Aaron v. Sec, 446 U.S. 680 (1980)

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Author: Justice Burger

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Aaron v. Sec, 446 U.S. 680 (1980)

MR. CHIEF JUSTICE BURGER, concurring.

I join the opinion of the Court and write separately to make three points:

(1) No matter what mental state § 10(b) and § 17(a) were to require, it is clear that the District Court was correct here in entering an injunction against petitioner. Petitioner was informed by an attorney representing Lawn-A-Mat that two representatives of petitioner’s firm were making grossly fraudulent statements to promote Lawn-A-Mat stock. Yet he took no steps to prevent such conduct from recurring. He neither discharged the salesmen nor rebuked them; he did nothing whatever to indicate that such salesmanship was unethical, illegal, and should stop. Hence, the District Court’s findings (a) that petitioner "intentionally failed" to terminate the fraud and(b) that his conduct was reasonably likely to repeat itself find abundant support in the record. In my view, the Court of Appeals could well have affirmed on that ground alone.

(2) I agree that § 10(b) and § 17(a)(1) require scienter but that § 17(a)(2) and § 17(a)(3) do not. I recognize, of course, that this holding "drives a wedge between [sellers and buyers] and says that henceforth only the seller’s negligent misrepresentations may be enjoined." Post at 715 (BLACKMUN, J., dissenting). But it is not this Court that "drives a wedge"; Congress has done that. The Court’s holding is compelled in large measure by Ernst Ernst v. Hochfelder, 425 U.S. 185 (1976), and gives effect to congressional intent as manifested in the language of the statutes and in their histories. If, as intimated, the result is "bad" public policy, that is the concern of Congress, where changes can be made.

(3) It bears mention that this dispute, though pressed vigorously by both sides, may be much ado about nothing. This is so because of the requirement in injunctive proceedings of a showing that "there is a reasonable likelihood that the wrong will be repeated." SEC v. Manor Nursing Centers, Inc., 458 F.2d 1082, 1100 (CA2 1975). Accord, SEC v. Keller Corp., 323 F.2d 397, 402 (CA7 1963). To make such a showing, it will almost always be necessary for the Commission to demonstrate that the defendant’s past sins have been the result of more than negligence. Because the Commission must show some likelihood of a future violation, defendants whose past actions have been in good faith are not likely to be enjoined. See opinion of the Court, ante at 701. That is as it should be. An injunction is a drastic remedy, not a mild prophylactic, and should not be obtained against one acting in good faith.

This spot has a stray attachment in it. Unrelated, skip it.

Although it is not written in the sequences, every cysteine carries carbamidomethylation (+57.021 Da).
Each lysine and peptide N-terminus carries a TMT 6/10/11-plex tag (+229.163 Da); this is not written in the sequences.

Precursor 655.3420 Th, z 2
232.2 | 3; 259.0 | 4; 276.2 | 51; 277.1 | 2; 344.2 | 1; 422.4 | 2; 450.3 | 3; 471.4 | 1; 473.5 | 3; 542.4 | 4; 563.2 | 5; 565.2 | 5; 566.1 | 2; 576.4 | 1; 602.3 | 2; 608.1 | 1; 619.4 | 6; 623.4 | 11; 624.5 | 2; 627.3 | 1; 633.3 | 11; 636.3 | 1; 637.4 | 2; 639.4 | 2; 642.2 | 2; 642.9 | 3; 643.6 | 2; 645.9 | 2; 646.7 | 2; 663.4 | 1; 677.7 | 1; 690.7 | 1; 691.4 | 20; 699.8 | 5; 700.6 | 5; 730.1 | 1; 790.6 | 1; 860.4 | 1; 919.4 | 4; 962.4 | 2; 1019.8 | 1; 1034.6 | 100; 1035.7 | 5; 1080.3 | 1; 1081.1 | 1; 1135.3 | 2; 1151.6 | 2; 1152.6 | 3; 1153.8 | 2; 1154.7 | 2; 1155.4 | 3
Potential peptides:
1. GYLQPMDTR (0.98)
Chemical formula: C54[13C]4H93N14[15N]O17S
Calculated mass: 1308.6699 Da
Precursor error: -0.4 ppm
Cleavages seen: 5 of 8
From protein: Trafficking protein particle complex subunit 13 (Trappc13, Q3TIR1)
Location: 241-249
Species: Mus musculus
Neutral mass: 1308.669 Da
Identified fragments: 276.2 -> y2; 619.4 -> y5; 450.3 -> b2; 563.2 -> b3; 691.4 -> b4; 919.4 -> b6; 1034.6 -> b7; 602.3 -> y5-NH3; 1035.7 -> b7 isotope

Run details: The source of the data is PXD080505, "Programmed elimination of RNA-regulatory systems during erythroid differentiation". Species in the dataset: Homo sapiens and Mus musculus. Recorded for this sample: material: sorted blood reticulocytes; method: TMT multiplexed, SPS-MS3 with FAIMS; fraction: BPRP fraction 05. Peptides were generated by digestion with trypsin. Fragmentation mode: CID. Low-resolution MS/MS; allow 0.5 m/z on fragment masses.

1. The word "willfully" was originally included in the draft of what was to become § 17(a) of the 1933 Act, and both Houses of Congress considered the addition of the phrase "with intent to defraud" to the language of that provision. That phrase ultimately was inserted by the Senate, but the bill that emerged from conference lacked either of the references to a state-of-mind requirement. See H.R. 4314, § 13, 73d Cong., 1st Sess. (Mar. 29, 1933); S. 875, § 13, 73d Cong., 1st Sess. (Apr. 27, 1933); H.R.Conf.Rep. No. 152, 73d Cong., 1st Sess., 12, 26-27 (1933). The House bill, which, as reported, did not contain the words "willfully" and "intent to defraud," see H.R. 5480, § 16(a), 73d Cong., 1st Sess. (May 4, 1933), was used by the conferees as their working draft. See Landis, The Legislative History of the Securities Act of 1933, 28 Geo.Wash.L.Rev. 29, 45 (1959).

The Court suggests that no meaning should be attributed to these events, because Congress never explained its reasons for deleting this explicit state-of-mind language. Ante at 699-700. But the Conference Report, which discussed differences between the House bill and the Conference substitute, noted that the conferees had adopted from the Senate bill several "minor and clarifying changes" that were intended "to make clear and effective the administrative procedure provided for and to remove uncertainties" concerning the powers of the Commission. H.R.Conf.Rep. No. 152, 73d Cong., 1st Sess., 24 (1933). If the Court were correct in its interpretation of § 17(a)(1), retention of the Senate’s explicit state-of-mind language undoubtedly would have added clarity to congressional intent. In light of the other changes to which the House acceded, it is thus difficult, on the Court’s theory, to understand why this change would not have been adopted as well. Moreover, Congress was well aware of the significance that addition or deletion of these terms would have. See 77 Cong.Rec. 2994 (1933) (colloquy between Sens. Fess and Fletcher); id. at 2919 (remarks of Rep. Rayburn). It is also noteworthy that, when the 1934 Act was under consideration, a proposal was placed before Congress to amend § 17(a) to limit it to conduct that was undertaken "willfully and with intent to deceive." 78 Cong.Rec. 8703 (1934). The proposal was voted down. Id. at 8708.